Woody Allen's Advantage: How the Law Protects Celebs Accused of Abuse

Stars' out-of-court settlements and PR campaigns amount to legalized witness tampering. A few rule changes for cases with famous defendants could help ensure fairness, though.
Frank Micelotta and Christophe Ena / AP

Although he wasn’t nominated, R. Kelly remained a big presence at this year’s Grammy Awards, even performing a bizarre tribute to Nelson Mandela at music industry heavyweight Clive Davis’s pre-show gala. Kelly seemed untouched by a damning exposé the month before in the Village Voice about his two-decade history of sexually abusing underage adolescent girls.

The article highlighted Chicago Sun-Times coverage spanning nearly 15 years: multiple graphic sex tapes showing Kelly with underage girls, civil suits and a criminal trial, as well as public statements from former confidantes detailing his obsession with young girls. The report included the Illinois marriage certificate proving Kelly married singer Aaliyah in August 1994 when he was 27 and she was just 15 with the help of a falsified birth certificate putting her age at 18.

The aplomb with which Kelly was received recalled the Golden Globes' celebration of Woody Allen two weeks before. Actress Diane Keaton accepted a lifetime achievement award on the director’s behalf, heedless of recent Vanity Fair articles adding further detail to long-standing allegations that Allen repeatedly molested his seven-year-old daughter with actress Mia Farrow.

Kelly and Allen have successfully relied on two different versions of the same celebrity strategy to escape the possibility of criminal consequences: legalized witness tampering. Our federal witness-tampering statute applies to anyone who “corruptly persuades” a witness to influence or deter communications and testimony. But the line between acceptable and “corrupt” persuasion becomes very fine when the accused is a celebrity.

Civil settlements are meant to enable parties to resolve civil lawsuits more efficiently. Instead, R. Kelly uses them to preempt or derail not only civil but criminal suits. Each time Kelly has been publicly accused of sexually assaulting an underage girl, the singer has issued emphatic denials chased by speedy out-of-court settlements with alleged victims and perhaps even witnesses to bar them from cooperating with criminal prosecution.

In a settlement with Aaliyah just a few months after their unlawful marriage, concomitant with its nullification, Kelly extracted a pledge that she would never discuss their relationship or any related “emotional distress.” The singer has now settled with at least four other women who accused him of sexually abusing them from early adolescence.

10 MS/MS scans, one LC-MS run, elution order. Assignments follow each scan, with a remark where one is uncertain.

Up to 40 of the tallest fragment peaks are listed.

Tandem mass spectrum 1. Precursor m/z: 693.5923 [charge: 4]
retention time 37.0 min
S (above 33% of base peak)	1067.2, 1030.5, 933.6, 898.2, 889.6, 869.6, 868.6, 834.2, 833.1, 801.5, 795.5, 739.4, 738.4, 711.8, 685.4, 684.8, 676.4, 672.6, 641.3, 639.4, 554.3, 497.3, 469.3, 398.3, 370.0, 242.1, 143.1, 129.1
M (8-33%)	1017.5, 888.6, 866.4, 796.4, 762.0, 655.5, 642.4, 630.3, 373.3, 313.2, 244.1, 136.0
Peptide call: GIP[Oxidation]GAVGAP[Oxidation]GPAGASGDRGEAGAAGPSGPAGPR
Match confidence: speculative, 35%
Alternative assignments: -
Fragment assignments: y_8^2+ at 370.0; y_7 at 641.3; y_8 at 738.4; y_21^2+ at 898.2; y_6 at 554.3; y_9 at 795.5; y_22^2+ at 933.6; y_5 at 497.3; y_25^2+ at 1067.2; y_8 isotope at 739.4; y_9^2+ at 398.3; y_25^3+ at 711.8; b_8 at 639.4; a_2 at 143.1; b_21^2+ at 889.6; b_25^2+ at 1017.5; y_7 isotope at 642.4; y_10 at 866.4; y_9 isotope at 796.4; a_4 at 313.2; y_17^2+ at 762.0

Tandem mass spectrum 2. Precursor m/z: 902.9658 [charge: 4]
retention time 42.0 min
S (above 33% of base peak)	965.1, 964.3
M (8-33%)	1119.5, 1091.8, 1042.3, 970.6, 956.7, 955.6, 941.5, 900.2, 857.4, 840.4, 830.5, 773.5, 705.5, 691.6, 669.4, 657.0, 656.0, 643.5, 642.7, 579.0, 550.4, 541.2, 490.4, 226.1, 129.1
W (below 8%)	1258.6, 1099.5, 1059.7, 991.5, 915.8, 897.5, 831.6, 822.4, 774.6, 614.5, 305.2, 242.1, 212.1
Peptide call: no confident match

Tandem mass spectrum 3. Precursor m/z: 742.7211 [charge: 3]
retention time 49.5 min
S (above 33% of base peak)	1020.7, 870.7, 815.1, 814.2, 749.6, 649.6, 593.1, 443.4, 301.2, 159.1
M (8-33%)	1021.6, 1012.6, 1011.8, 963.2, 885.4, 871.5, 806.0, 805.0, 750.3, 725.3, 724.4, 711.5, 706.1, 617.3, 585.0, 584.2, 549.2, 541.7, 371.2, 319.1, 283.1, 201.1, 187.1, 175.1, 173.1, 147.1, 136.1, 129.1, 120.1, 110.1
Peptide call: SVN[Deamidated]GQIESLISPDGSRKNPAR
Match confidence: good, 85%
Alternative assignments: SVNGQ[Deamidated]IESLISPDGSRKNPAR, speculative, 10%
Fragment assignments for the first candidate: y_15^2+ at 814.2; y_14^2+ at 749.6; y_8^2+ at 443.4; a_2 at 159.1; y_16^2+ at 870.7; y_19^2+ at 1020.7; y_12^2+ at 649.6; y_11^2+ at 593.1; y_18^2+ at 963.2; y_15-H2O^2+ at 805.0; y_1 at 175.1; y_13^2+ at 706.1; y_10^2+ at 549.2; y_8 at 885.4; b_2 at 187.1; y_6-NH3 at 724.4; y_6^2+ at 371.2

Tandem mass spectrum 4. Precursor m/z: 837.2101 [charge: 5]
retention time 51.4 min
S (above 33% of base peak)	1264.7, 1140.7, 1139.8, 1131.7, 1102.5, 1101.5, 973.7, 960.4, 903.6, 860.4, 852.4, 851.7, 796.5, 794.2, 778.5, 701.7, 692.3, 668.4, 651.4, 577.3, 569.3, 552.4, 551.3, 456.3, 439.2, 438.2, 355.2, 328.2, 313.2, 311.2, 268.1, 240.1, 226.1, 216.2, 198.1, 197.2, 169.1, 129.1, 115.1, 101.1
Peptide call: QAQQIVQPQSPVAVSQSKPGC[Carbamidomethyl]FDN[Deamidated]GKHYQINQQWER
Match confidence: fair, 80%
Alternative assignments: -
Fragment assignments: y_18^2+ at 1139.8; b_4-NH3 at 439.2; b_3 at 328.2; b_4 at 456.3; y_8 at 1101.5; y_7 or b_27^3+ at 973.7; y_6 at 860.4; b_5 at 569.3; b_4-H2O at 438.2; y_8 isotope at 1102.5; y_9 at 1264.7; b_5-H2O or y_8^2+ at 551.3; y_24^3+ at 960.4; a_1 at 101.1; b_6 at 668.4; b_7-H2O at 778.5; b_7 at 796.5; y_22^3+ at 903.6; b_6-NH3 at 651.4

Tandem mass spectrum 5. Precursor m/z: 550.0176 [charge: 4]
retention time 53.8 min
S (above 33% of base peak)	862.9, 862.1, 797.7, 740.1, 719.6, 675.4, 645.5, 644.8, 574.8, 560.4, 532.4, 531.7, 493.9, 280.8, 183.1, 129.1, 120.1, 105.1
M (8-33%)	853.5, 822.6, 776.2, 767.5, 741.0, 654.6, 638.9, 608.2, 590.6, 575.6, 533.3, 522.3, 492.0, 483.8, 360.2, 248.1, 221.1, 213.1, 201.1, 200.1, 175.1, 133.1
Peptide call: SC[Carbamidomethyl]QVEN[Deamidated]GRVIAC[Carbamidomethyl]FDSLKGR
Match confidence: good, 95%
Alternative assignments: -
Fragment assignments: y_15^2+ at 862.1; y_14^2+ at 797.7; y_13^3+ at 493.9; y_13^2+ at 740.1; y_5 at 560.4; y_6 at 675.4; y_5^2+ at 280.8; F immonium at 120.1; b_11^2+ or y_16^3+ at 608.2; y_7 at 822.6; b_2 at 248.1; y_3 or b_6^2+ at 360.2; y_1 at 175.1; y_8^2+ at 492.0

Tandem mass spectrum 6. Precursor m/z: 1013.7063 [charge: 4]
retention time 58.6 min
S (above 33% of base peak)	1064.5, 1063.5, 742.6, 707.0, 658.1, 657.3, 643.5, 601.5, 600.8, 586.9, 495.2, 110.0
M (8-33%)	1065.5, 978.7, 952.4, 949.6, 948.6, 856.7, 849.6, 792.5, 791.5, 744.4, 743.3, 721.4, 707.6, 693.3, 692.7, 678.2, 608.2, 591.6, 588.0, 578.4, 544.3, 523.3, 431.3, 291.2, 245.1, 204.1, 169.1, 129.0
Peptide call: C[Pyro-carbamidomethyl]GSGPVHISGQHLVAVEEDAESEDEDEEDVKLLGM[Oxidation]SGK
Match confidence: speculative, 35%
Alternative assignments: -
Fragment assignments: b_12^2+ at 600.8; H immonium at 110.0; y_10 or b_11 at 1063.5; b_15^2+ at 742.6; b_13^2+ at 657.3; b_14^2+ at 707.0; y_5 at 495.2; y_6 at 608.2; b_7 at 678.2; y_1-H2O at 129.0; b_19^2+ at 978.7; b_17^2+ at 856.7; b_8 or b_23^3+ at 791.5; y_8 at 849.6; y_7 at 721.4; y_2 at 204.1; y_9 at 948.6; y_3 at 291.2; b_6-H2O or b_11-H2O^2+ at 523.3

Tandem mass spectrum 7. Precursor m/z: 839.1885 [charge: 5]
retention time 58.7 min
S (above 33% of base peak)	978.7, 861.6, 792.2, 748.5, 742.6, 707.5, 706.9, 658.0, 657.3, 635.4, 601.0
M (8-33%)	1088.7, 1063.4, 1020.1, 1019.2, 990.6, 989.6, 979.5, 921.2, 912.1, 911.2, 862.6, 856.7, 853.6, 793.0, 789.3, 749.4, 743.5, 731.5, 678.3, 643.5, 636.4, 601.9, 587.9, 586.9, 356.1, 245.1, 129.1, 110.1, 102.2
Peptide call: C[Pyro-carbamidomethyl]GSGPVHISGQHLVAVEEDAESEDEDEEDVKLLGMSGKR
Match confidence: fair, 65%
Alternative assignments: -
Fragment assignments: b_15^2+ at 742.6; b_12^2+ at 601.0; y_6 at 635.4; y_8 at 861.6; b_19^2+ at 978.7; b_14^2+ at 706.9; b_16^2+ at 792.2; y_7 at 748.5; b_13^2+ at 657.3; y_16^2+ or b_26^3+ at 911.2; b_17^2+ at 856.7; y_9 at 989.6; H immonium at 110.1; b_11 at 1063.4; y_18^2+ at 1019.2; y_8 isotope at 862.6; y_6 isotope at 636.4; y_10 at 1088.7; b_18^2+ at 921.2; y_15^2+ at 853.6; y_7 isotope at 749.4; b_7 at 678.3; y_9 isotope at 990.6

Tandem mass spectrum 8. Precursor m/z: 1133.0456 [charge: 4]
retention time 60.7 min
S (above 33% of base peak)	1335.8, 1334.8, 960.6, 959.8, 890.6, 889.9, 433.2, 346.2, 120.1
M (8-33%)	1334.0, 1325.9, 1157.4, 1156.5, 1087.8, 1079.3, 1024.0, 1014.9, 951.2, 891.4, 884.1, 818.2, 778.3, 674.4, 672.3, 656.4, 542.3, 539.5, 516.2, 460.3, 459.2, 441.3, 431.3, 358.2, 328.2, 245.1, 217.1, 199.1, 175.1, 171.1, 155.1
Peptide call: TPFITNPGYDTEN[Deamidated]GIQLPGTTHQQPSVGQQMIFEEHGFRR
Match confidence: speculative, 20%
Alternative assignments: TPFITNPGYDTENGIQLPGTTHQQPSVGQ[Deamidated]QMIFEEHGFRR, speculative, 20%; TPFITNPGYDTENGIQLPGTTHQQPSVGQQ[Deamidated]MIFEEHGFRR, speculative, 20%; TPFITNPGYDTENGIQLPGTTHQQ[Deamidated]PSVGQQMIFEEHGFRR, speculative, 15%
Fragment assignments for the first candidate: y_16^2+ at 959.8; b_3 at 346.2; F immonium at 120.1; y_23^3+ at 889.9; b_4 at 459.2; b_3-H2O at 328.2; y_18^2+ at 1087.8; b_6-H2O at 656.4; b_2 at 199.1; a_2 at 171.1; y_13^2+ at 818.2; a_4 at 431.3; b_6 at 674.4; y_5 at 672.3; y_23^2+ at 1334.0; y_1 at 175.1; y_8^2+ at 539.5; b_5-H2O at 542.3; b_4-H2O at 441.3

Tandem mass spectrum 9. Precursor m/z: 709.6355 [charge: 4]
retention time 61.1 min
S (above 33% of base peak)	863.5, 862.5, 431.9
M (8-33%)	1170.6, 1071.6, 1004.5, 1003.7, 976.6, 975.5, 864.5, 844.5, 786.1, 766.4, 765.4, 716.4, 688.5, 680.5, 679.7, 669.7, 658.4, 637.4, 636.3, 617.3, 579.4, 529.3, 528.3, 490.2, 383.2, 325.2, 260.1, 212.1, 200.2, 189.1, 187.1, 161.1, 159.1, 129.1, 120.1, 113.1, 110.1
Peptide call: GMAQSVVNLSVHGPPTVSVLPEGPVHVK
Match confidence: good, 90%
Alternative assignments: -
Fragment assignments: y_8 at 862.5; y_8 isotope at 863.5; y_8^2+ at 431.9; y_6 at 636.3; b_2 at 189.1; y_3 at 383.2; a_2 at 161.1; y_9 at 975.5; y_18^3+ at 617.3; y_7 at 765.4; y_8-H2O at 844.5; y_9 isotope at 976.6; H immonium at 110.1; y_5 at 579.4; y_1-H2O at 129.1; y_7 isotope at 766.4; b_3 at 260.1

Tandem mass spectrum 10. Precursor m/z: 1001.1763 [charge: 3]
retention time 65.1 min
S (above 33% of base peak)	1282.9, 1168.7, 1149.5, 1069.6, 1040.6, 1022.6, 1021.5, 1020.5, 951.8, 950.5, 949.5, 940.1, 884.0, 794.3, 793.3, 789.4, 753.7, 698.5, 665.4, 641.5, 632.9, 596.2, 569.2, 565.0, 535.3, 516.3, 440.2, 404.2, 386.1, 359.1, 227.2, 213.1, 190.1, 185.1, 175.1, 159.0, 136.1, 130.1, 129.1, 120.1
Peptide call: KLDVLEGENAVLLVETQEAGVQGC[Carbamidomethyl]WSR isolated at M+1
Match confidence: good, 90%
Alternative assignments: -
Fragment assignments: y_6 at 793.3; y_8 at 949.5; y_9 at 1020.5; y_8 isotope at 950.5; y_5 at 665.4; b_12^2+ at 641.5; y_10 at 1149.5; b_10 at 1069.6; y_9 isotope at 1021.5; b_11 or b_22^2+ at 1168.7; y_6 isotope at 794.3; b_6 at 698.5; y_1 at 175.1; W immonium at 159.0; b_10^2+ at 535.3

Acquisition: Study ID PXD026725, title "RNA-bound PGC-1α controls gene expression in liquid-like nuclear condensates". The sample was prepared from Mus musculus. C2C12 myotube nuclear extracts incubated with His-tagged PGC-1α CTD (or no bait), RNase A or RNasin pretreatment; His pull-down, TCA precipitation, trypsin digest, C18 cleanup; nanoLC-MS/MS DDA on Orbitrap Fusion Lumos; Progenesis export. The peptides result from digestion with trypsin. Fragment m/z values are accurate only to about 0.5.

The singer did face criminal charges in 2002, but prosecutors were at a major disadvantage: Even though they had a tape of Kelly sexually assaulting an underage girl, she refused to testify, possibly because of a private agreement or settlement—or possibly to simply to avoid crossing him and facing further public scrutiny. The case didn’t go to trial until 2008. Although the girl’s family and friends testified to identify the girl and establish her age when the tape was made, the jury acquitted Kelly. Five jurors went on record citing “the absence of testimony from the alleged victim” as a “big handicap."

Kelly is hardly the first celebrity or even the first singer to legally buy his way out of an underage sex scandal. Michael Jackson led the way by settling out of court with a teenager and his parents for $15.3 million in 1993 to secure their silence four months after they filed a civil suit alleging sexual battery. Despite a costly 14-month investigation and more than 400 witness interviews, prosecutors were unable to proceed without the alleged victim’s testimony.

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Rebecca Buckwalter-Poza is a writer and political consultant. She has worked on campaigns and policy projects on five continents, most recently with the Asian Human Rights Commission and Asian Legal Resources Center in Hong Kong. More

Rebecca Buckwalter-Poza is a writer and political consultant. She has worked on campaigns and policy projects on five continents, most recently with the Asian Human Rights Commission and Asian Legal Resources Center in Hong Kong. Rebecca contributed to James Carville’s 40 More Years: How Democrats Will Rule the Next Generation as well as Paul Begala's Third Term. Previously, Rebecca served as deputy national press secretary of the Democratic National Committee during the 2008 election. She has also worked for the Progressive Accountability Office, the Center for American Progress, and the Office of James Carville.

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